Focus. When Your Plate is Too Full. By Leo Babauta Do you sometimes (or always) feel like you have too much to do and too little time to do it?
Consider an email I got from a student the other day: “… as the semester goes by, the harder it is to keep up with school. The thing is, I know I’d be able to do it if I didn’t have any extracurricular activities. I have a weekend job where I teach youths, a youth group where I currently lead social justice, and I was just asked by someone to lead prayer group. “Right now, the only way to do everything is to sleep less and work more, but I noticed that I can’t do much when I haven’t gotten much sleep. I know this feeling, because that’s how I felt before I started simplifying my life. To this student, and to everyone else who feels this way, I’d say this: your plate is too full. The only answer, unless you want your health to decline (and that’s not good for anyone), is to start saying No. The Whys of Saying No We stay in this state because we really want to do it all. The Empty Container. Too Much to Do, Not Enough Time.
By Leo Babauta One of the biggest frustrations many of us feel is having too much to do, and not feeling like we have enough time to do it.
We are overwhelmed. Of course, having “not enough time” is just a feeling — we all have the same amount of time, but we often fill up the container of our days with too much stuff. The problem is having too much stuff to fit into a small container (24 hours). If we look at task management and time management as simply a container organization problem, it becomes simpler.
How do we fit all of the stuff we have to do into our small container? By simplifying. And letting go. I promise, with this two-step process, you’ll be able to deal with the problem of “too much to do, not enough time.” Simplifying Our Tasks When we realize we’re trying to fit too much stuff (tasks, errands, obligations) into a small container (24 hours), it becomes obvious that we can’t get a bigger container … so we have to get rid of some stuff. The Ivy Lee Method: The Daily Routine Experts Recommend for Peak Productivity. By 1918, Charles M.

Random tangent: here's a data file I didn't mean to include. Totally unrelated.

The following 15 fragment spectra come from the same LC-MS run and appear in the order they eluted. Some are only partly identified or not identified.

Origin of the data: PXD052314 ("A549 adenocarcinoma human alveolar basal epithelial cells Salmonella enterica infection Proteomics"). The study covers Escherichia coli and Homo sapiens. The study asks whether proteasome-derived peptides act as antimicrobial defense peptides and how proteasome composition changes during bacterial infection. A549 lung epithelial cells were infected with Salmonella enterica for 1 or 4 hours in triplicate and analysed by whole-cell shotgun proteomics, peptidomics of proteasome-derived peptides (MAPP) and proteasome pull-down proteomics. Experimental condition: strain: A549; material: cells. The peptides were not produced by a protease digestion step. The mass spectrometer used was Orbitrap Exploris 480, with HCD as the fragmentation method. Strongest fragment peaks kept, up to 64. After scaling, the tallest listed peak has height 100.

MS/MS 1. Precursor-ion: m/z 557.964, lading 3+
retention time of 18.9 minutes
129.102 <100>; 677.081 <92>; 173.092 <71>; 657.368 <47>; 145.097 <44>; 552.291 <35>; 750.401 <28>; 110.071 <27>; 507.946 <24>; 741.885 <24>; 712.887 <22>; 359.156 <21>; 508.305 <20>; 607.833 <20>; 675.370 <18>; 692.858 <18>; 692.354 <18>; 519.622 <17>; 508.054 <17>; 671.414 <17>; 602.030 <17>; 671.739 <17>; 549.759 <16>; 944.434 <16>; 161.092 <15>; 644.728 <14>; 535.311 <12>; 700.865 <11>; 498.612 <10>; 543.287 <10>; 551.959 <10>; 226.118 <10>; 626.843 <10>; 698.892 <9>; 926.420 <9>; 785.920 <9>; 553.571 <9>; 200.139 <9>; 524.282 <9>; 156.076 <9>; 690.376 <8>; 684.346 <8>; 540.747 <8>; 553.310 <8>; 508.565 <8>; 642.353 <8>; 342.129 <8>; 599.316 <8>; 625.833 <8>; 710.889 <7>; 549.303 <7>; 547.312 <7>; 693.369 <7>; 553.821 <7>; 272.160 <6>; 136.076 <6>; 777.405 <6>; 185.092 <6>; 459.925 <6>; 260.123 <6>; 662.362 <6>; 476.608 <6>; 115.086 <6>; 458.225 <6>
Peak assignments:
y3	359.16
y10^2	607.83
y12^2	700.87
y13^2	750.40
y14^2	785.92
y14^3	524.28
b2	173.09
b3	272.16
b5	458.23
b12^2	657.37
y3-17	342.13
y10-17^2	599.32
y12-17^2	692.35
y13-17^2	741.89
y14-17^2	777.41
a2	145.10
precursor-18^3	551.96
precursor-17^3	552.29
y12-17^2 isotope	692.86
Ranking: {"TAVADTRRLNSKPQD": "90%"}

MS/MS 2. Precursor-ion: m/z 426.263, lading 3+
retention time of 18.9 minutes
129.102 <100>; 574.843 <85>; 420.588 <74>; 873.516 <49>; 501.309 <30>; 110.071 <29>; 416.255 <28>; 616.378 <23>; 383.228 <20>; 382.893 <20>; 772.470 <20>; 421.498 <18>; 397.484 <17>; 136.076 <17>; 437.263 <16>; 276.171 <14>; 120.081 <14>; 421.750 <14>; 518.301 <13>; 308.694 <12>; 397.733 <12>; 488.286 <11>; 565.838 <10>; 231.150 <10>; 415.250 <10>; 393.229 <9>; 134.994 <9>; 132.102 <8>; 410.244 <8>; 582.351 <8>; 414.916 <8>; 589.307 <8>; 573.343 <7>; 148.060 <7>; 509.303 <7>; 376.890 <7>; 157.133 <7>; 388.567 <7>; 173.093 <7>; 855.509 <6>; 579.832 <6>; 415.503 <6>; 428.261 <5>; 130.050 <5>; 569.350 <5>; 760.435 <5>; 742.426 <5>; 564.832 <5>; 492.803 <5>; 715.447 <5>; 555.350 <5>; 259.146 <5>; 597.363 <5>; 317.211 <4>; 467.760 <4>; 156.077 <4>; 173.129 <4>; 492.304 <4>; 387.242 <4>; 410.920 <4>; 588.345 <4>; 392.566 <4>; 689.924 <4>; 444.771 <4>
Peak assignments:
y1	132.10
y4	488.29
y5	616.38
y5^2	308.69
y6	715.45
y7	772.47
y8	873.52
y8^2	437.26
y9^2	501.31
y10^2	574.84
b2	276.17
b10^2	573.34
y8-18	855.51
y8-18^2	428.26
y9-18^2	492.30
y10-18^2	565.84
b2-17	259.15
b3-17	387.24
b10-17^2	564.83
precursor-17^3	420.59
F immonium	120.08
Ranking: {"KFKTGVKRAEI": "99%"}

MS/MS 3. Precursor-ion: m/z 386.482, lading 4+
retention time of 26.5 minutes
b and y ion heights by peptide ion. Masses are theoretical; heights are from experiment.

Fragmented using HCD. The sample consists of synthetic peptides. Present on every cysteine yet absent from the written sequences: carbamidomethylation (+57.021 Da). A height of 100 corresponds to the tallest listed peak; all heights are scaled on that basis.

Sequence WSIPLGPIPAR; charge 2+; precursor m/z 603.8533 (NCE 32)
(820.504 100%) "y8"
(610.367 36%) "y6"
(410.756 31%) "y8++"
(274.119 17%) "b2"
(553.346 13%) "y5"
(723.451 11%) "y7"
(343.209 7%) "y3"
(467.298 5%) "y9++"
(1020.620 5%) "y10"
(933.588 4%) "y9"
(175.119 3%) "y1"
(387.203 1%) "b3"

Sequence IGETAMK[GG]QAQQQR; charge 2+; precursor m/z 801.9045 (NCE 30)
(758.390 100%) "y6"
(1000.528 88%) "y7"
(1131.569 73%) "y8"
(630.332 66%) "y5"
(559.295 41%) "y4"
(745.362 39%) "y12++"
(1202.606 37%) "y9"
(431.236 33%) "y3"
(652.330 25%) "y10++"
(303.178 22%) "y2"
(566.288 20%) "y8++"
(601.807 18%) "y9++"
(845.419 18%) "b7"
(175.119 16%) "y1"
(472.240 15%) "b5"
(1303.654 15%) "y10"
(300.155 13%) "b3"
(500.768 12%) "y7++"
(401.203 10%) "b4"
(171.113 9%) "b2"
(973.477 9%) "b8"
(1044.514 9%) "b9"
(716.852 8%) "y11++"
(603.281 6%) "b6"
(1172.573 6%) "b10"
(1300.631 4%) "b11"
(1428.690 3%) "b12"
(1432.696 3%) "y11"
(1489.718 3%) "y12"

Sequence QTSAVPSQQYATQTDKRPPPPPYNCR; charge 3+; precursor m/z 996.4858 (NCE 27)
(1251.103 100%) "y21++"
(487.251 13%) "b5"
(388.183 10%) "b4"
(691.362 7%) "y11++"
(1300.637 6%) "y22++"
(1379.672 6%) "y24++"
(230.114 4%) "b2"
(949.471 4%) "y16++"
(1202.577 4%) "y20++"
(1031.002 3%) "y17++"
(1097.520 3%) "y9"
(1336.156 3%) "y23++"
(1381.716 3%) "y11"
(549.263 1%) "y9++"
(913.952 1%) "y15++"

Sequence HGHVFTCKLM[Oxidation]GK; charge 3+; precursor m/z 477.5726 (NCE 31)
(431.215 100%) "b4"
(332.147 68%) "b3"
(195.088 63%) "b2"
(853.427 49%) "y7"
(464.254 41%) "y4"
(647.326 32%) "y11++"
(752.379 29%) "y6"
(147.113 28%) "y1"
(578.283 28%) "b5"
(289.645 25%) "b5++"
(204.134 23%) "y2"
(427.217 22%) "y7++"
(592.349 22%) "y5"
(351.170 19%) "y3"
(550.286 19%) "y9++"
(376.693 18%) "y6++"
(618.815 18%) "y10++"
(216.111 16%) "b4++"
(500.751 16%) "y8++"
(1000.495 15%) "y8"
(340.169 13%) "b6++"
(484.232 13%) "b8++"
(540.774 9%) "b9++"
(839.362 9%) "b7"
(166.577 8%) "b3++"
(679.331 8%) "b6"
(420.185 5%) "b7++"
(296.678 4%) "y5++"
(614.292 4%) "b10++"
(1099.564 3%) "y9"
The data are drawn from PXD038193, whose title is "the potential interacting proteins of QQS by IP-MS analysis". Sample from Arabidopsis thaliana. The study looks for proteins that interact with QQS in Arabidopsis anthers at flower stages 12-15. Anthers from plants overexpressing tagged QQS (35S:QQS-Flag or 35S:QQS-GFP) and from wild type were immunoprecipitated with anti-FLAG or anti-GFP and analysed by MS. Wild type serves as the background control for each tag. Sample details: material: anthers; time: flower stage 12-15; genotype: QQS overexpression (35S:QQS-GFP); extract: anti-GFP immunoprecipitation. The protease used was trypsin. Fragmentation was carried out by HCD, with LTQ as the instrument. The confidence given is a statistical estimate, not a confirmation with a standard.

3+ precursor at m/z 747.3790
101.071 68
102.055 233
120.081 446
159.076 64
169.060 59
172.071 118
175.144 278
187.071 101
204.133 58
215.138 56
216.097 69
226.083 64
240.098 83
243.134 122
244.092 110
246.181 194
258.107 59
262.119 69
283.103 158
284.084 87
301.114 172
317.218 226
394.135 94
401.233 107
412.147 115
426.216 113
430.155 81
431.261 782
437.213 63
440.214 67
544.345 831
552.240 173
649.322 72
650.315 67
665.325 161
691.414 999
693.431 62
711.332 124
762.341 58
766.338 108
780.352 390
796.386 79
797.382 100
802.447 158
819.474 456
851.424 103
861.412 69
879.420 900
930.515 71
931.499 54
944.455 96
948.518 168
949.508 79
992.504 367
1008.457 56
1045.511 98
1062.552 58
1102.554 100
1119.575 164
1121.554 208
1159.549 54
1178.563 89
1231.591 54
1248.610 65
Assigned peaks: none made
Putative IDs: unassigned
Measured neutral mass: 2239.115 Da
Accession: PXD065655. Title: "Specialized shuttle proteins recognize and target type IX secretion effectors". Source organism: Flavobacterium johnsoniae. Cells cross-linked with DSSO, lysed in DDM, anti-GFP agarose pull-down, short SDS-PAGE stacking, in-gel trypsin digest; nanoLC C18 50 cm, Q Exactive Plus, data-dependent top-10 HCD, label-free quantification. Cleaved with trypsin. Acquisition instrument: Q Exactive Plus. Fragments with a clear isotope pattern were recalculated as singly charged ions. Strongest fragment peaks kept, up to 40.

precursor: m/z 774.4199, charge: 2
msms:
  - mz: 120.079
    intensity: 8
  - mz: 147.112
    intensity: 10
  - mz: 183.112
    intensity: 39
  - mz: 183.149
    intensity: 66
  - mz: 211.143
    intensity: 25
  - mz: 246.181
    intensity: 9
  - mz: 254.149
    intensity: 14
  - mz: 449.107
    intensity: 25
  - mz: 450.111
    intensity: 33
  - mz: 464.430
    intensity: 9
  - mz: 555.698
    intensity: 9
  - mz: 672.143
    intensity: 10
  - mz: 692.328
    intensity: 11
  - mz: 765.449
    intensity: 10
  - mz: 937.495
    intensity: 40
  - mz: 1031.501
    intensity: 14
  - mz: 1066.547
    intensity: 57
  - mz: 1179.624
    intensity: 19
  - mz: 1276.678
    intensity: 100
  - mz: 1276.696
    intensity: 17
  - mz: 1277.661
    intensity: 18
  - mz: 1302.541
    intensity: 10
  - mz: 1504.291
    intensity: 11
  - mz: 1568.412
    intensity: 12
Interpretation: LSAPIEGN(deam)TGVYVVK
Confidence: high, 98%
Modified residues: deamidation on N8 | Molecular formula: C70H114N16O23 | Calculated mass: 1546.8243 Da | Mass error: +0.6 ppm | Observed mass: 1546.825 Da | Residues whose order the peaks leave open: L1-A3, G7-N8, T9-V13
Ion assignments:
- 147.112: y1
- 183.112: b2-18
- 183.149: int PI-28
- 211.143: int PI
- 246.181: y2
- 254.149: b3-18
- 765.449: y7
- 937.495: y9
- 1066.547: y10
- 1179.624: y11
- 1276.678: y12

Schwab was one of the richest men in the world. Schwab was the president of the Bethlehem Steel Corporation, the largest shipbuilder and the second-largest steel producer in America at the time. The famous inventor Thomas Edison once referred to Schwab as the “master hustler.” A Brief Guide to Overcoming Instant Gratification. By Leo Babauta It’s no secret that we live in the Age of Instant gratification.
That’s not news. But Paul Roberts has written an excellent essay at The American Scholar looking at the breadth of this phenomena on our society — it’s a must read. A sample quote from Roberts’ essay: ‘The notion of future consequences, so essential to our development as functional citizens, as adults, is relegated to the background, inviting us to remain in a state of permanent childhood.’ And while he concludes that we need to change as a society, not just individuals, I’d like to show a path for individual change that might highlight a larger path for us as a whole. This is a personal guide to overcoming the instant gratification to which we’ve all grown accustomed. Why? Yes, life is meant to be enjoyed, but perhaps not wasted. The first way is Instant Gratification: pleasurable food, the riches of the Internet, video games, TV, drink, online shopping … anything we want, anytime we want it.
Watch the urges. The Power of Delay. ‘The greatest remedy for anger is delay.’
~Thomas Paine By Leo Babauta I once had a boss who had a favorite strategy for dealing with donations-seekers, demanding colleagues, and basically anyone who wanted anything from him he was reluctant to give. Delay. For example, lots of people would come to our office seeking handouts, and he didn’t believe handouts were helpful. 40 Years of Stanford Research Found That People With This One Quality Are More Likely to Succeed. In the 1960s, a Stanford professor named Walter Mischel began conducting a series of important psychological studies.
During his experiments, Mischel and his team tested hundreds of children — most of them around the ages of 4 and 5 years old — and revealed what is now believed to be one of the most important characteristics for success in health, work, and life. Let’s talk about what happened and, more importantly, how you can use it. Free Bonus: Want to become better at delaying gratification? I’ve created 3 great resources for you- my guide to getting started in just 2 minutes and my workbook for making any habit 1% better.
Plus, an adorable video of some kid participating in the marshmallow experiment. The Marshmallow Experiment The experiment began by bringing each child into a private room, sitting them down in a chair, and placing a marshmallow on the table in front of them. At this point, the researcher offered a deal to the child. The researcher left the room for 15 minutes. But…